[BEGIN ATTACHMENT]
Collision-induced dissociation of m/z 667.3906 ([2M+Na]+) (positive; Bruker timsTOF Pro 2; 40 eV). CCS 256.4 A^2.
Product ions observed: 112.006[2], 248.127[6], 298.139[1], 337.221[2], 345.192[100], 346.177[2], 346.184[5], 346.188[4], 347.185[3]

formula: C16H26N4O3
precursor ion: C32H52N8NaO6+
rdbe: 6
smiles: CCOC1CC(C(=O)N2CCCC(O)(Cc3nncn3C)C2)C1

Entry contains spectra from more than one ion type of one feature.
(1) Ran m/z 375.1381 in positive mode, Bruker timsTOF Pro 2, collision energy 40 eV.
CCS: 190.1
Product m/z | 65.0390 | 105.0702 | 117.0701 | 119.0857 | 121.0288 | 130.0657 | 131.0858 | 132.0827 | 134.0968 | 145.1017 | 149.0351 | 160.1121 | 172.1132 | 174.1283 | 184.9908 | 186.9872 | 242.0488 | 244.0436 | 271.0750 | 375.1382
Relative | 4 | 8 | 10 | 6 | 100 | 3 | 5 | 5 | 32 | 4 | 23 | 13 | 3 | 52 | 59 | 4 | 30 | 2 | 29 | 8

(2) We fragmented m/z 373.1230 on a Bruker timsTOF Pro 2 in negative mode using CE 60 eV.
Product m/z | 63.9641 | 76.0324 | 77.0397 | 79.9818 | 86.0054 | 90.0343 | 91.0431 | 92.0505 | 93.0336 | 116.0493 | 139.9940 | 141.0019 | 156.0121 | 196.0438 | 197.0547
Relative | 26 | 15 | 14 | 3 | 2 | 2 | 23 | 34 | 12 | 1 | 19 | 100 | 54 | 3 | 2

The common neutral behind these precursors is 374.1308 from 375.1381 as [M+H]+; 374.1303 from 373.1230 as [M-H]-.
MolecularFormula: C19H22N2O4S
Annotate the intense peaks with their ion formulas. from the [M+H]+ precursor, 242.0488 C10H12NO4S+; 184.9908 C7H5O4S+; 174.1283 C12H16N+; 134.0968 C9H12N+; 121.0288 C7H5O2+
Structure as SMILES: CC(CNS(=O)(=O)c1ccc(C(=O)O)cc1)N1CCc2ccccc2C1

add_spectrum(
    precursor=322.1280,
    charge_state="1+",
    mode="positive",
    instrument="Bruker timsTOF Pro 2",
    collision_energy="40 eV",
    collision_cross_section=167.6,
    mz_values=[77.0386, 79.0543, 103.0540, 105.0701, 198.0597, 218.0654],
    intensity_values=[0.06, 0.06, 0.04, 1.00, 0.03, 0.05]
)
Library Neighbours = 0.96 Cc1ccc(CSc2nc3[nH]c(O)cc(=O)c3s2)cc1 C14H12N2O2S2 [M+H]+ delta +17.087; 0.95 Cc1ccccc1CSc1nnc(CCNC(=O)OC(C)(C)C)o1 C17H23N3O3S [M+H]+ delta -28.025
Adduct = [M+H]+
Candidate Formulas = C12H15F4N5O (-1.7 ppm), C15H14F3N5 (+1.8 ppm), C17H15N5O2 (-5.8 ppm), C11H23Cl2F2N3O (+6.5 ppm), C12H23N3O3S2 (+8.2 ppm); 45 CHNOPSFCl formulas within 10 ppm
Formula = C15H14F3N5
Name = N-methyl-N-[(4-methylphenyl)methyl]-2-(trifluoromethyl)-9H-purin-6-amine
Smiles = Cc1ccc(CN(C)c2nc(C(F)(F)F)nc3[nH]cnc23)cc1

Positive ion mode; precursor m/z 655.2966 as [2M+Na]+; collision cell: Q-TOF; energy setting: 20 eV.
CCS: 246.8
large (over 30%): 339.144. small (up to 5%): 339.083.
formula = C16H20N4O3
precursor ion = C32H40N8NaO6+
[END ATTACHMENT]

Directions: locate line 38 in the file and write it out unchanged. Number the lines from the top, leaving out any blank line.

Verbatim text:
formula = C16H20N4O3